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Dr Sergey Suchkov, MD, PhD. Professor in Immunology & Medicine. Personal: Born 11 January 1957, Astrakhan, Russia. divorced; two sons. Education: MD, Astrakhan State Medical University, Russia, 1980; PhD, I.M. Sechenov Moscow Medical Academy and Institute of Medical Enzymology, USSR Academy of Medical Sciences, 1985; Doctor Degree, National Institute of Immunology, Russia, 2001. Positions held: Post Doc Research Associate, Institute of Medical Enzymology, 1985-87; Senior Research Associate, Koltzov Institute of Developmental Biology, USSR Academy of Sciences, 1987-89; Head of the Lab of Immunology and Immunobiotechnology, Helmholtz Eye Research Institute in Moscow, 1989-95; Trainee, Laboratory of Immunology, NEI, Bethesda, MD, USA, NIH and Laboratory of Immunology, Wills Eye Hospital, Philadelphia, USA, as well as at some of the British Universities on the invitation of the Royal Society for Immunology, 1989; Chairman, Department for Clinical Immunology, Moscow Clinical Research Institute and the Immunologist-in-Chief of the Moscow Regional Ministry of Health, 1995-2004; Executive Secretary-in-Chief of the Editorial Board, Biomedical Science International journal, 1993-1996; Professor in Medicine and Immunology, I.M. Sechenov First Moscow Medical University and Faculty Chairman & Director of the Department of Preventive, Personalized and Translational Medicine, A.I.Evdokimov Moscow State University of Medicine & Dentistry. Honours: Secretary General, United Cultural Convention, Cambridge, UK. Memberships: New York Academy of Sciences, USA; European Association for Predictive, Preventive and Personalized Medicine, Brussels; American Association for Research in Vision and Ophthalmology; International Society for Eye Research; EPMA Journal, Personalized Medicine Universe, Open J.Autoimmunity and American J.Cardiovascular Res. Editorial Boards; All-Union (from 1992 - Russian) Biochemical Society; All-Union (from 1992 - Russian) Immunological Society.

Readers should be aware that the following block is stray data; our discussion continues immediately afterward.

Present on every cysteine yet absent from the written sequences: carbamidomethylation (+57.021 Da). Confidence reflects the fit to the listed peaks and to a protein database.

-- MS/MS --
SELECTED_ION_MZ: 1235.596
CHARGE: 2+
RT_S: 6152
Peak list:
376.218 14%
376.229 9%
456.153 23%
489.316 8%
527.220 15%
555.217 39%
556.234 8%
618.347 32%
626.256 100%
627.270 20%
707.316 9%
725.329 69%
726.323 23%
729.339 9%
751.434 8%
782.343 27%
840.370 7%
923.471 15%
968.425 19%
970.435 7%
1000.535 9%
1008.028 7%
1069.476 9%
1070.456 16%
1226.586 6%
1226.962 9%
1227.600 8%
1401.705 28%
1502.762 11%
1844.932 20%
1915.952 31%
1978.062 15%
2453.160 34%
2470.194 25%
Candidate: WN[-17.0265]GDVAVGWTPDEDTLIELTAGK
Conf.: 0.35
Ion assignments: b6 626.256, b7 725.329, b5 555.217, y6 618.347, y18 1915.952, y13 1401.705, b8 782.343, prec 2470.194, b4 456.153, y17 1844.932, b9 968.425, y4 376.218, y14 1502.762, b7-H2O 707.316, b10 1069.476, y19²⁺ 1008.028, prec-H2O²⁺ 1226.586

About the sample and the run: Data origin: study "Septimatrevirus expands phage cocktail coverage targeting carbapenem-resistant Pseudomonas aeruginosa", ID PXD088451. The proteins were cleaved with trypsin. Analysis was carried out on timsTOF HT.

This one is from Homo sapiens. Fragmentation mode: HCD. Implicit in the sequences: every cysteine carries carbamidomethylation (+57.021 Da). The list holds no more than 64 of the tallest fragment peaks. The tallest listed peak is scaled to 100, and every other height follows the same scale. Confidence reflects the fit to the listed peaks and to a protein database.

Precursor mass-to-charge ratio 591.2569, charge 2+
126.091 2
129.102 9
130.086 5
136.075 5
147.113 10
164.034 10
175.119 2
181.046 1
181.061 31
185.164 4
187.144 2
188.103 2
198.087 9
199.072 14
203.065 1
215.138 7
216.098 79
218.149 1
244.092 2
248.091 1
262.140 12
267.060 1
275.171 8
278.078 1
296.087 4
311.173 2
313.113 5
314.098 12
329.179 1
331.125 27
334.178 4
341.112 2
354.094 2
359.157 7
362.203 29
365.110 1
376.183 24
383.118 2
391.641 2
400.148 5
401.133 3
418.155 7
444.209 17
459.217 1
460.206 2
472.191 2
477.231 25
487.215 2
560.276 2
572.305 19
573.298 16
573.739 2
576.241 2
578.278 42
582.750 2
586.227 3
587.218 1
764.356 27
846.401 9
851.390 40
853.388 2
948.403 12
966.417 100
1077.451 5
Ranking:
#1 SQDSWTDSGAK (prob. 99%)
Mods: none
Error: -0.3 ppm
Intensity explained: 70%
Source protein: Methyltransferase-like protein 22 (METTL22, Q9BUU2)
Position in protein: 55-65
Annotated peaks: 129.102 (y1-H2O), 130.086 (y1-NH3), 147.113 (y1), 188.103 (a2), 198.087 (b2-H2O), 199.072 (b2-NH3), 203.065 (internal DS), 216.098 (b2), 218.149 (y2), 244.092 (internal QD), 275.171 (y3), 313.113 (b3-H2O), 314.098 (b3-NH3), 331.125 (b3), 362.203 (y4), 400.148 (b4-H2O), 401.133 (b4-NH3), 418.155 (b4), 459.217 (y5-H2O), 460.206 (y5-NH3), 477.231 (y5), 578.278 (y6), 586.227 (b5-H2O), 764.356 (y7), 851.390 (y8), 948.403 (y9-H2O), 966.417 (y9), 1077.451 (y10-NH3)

A new systems approach to diseased states and wellness result in a new branch in the healthcare services, namely, personalized and precision medicine (PPM) to stimulate the development in a variety of clinical disciplines including Personalized and Precision Oncology (PPO). To achieve the implementation of PPO concept into the daily practice, it is necessary to create a fundamentally new strategy based upon the subclinical recognition of cancer-associated bioindicators (biopredictors and biomarkers) of pre-cancer abnormalities long before the disease clinically manifests itself. Each decision-maker values the impact of their decision to use PPO on their own budget and well-being, which may not necessarily be optimal for society as a whole. It would be extremely useful to integrate data harvesting from different databanks for applications such as prediction and personalization of further treatment to thus provide more tailored measures for the cancer patients and persons-at-risk resulting in improved outcomes whilst securing the healthy state and wellness, reduced adverse events, and more cost effective use of health care resources. Rapidly improving understanding of PPO, emerging novel therapeutics, and increasingly available and affordable next-generation sequencing have created an opportunity for delivering genomically informed personalized cancer therapy. Alterations that are targetable either directly or indirectly with approved or investigational therapies are potentially "actionable." At this time, evidence linking predictive biomarkers to therapies is strong for only a few genomic markers in the context of specific cancer types. Deciding what therapy options to pursue can also be daunting, especially when tumors harbor more than one potentially actionable aberration. Further, different mutations/variants in a single gene may have different functional consequences, and response to targeted agents may be context dependent. However, early clinical trials with new molecular entities are increasingly conducted in a biomarker-selected fashion, and even when trials are not biomarker-selected, much effort is placed on enrolling patients onto clinical trials where they have the highest probability of response. Implementation of PPO requires a lot before the current model “oncologist-cancer patient” could be gradually displaced by a new model “medical advisor-healthy person-at-risk”. This is the reason for developing global scientific, clinical, social, and educational projects in the area of PPO to elicit the content of the new branch. Recognizing the need to define the policies required for sustained innovation in cancer research and care in an era of cost containment, the stakeholder community must engage in an ongoing dialogue and identify areas for collaboration.